Saturday, 1 November 2008

Feeling Bullish on Governance

You may be wondering what corporate governance and executive compensation is doing as the cover story in a Human Resources magazine, and rightly so. An audacious statement it may be, but I would gladly say that if we want to set high ethical and governance standards, HR is the function rightly poised to deliver results. After all, as every CXO loves to say, “it is all about people”.

Today when we look around, we see mammoth organisations being reduced to debris. As we probe further we realise that most failures can largely be attributed to lax governance and a culture of short-term profiteering. It then becomes obvious that what is required is a cultural shift in organisational thinking and hence a cultural change in the executives who direct the organisational strategy.

HR has evolved over time to become a key strategic player in the new-age organisation, in productivity and efficiency initiatives by sourcing work and talent for better leverage, outsourcing non-core work, and moving some talent costs from fixed to variable. For HR to remain a strategic partner in these new, anxious and unstable times, it must answer the call to support and systemise governance through a cultural shift that ensures growth without crossing the fine line between performance and greed.

A study by J. Richard Finlay, Chairman of The Centre for Corporate and Public Governance (Canada), shows that many boards devote more time and energy to executive compensation than to assure that their company adheres to its own stated standards of financial integrity and corporate responsibility.

In 2001, when Oracle made a record payout of $706 million to Larry Ellison (he exercised his stock options), the full board met only five times and acted formally or by written consent only thrice, in contrast to the compensation committee which acted 24 times in written consent or formal session.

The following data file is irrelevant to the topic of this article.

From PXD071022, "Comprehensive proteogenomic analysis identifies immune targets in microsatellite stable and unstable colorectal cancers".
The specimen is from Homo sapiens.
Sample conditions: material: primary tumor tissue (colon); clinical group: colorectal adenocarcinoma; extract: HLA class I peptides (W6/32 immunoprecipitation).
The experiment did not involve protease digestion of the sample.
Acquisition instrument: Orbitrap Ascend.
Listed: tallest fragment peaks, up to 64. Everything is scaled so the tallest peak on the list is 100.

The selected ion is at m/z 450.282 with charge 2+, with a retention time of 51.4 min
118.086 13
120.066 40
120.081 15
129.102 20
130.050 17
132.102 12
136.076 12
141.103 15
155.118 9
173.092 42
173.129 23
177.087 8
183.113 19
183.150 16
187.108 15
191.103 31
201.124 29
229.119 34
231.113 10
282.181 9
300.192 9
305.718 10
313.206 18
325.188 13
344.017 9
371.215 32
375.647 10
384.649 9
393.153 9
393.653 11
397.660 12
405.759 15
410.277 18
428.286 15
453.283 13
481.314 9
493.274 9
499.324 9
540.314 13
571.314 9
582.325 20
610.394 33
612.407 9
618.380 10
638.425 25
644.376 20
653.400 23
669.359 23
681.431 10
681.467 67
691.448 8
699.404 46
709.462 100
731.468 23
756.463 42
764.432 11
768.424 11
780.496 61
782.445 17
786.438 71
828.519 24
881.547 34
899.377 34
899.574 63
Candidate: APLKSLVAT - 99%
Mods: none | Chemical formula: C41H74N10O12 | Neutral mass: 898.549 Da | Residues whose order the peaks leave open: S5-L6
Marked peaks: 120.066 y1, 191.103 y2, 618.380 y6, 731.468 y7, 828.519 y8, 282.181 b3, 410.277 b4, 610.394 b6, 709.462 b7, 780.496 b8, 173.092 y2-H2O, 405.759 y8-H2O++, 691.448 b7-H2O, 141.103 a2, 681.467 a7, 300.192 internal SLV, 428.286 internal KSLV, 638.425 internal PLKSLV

The challenge for HR, and hence our focus till date has been to instill an entrepreneurial and business reward driven culture in our executives, in the hope of transforming corporate behemoths into nimble competitors. The challenge in the coming years will be to create corporate cultures that encourage and reward integrity as much as robust bottom lines, innovation and entrepreneurship. To do that, executives need to start at the top, becoming not only exemplary managers but also the moral compass for the company. CEOs must set the tone by publicly embracing the organisation’s values. Boards and CEOs need to be forthright in taking responsibility for shortcomings, be it an earnings shortfall, a product failure, or a flawed strategy; and show zero tolerance for those who fail to do the same by integrating these factors to pay and performance indices.

Overcoming the crisis in the corporate sector will take more than a single initiative or few. The breakdown has been so systemic and far-reaching that it will require major reforms in a number of critical areas. The HR community can play a vital role, as culture and hence people, starting at the top to the frontline, will need to transform in order to embrace a more inclusive business philosophy.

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